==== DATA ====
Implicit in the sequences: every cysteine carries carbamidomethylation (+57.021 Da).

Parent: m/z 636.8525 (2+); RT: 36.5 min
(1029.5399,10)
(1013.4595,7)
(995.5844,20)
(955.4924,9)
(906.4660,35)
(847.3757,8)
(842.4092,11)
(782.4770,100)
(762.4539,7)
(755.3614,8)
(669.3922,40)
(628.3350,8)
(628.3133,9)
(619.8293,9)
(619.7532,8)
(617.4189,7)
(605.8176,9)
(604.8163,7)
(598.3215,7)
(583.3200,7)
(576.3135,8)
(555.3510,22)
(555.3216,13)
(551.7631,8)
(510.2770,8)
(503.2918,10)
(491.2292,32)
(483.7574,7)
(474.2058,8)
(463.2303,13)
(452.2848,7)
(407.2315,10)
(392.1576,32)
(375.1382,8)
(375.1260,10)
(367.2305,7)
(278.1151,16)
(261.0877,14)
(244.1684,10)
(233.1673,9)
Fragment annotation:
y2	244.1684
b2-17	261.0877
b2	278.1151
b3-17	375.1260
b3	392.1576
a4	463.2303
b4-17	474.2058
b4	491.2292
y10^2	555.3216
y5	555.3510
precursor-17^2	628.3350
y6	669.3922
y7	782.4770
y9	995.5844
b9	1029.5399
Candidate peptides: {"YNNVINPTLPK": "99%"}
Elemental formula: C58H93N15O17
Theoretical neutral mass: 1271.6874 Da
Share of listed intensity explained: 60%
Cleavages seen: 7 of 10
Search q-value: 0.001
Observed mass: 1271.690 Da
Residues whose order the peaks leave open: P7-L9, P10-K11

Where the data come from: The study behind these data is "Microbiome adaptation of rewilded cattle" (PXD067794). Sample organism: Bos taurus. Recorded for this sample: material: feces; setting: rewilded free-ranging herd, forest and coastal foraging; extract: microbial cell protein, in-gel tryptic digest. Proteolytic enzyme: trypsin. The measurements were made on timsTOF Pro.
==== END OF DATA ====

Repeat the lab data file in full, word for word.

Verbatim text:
Implicit in the sequences: every cysteine carries carbamidomethylation (+57.021 Da).

Parent: m/z 636.8525 (2+); RT: 36.5 min
(1029.5399,10)
(1013.4595,7)
(995.5844,20)
(955.4924,9)
(906.4660,35)
(847.3757,8)
(842.4092,11)
(782.4770,100)
(762.4539,7)
(755.3614,8)
(669.3922,40)
(628.3350,8)
(628.3133,9)
(619.8293,9)
(619.7532,8)
(617.4189,7)
(605.8176,9)
(604.8163,7)
(598.3215,7)
(583.3200,7)
(576.3135,8)
(555.3510,22)
(555.3216,13)
(551.7631,8)
(510.2770,8)
(503.2918,10)
(491.2292,32)
(483.7574,7)
(474.2058,8)
(463.2303,13)
(452.2848,7)
(407.2315,10)
(392.1576,32)
(375.1382,8)
(375.1260,10)
(367.2305,7)
(278.1151,16)
(261.0877,14)
(244.1684,10)
(233.1673,9)
Fragment annotation:
y2	244.1684
b2-17	261.0877
b2	278.1151
b3-17	375.1260
b3	392.1576
a4	463.2303
b4-17	474.2058
b4	491.2292
y10^2	555.3216
y5	555.3510
precursor-17^2	628.3350
y6	669.3922
y7	782.4770
y9	995.5844
b9	1029.5399
Candidate peptides: {"YNNVINPTLPK": "99%"}
Elemental formula: C58H93N15O17
Theoretical neutral mass: 1271.6874 Da
Share of listed intensity explained: 60%
Cleavages seen: 7 of 10
Search q-value: 0.001
Observed mass: 1271.690 Da
Residues whose order the peaks leave open: P7-L9, P10-K11

Where the data come from: The study behind these data is "Microbiome adaptation of rewilded cattle" (PXD067794). Sample organism: Bos taurus. Recorded for this sample: material: feces; setting: rewilded free-ranging herd, forest and coastal foraging; extract: microbial cell protein, in-gel tryptic digest. Proteolytic enzyme: trypsin. The measurements were made on timsTOF Pro.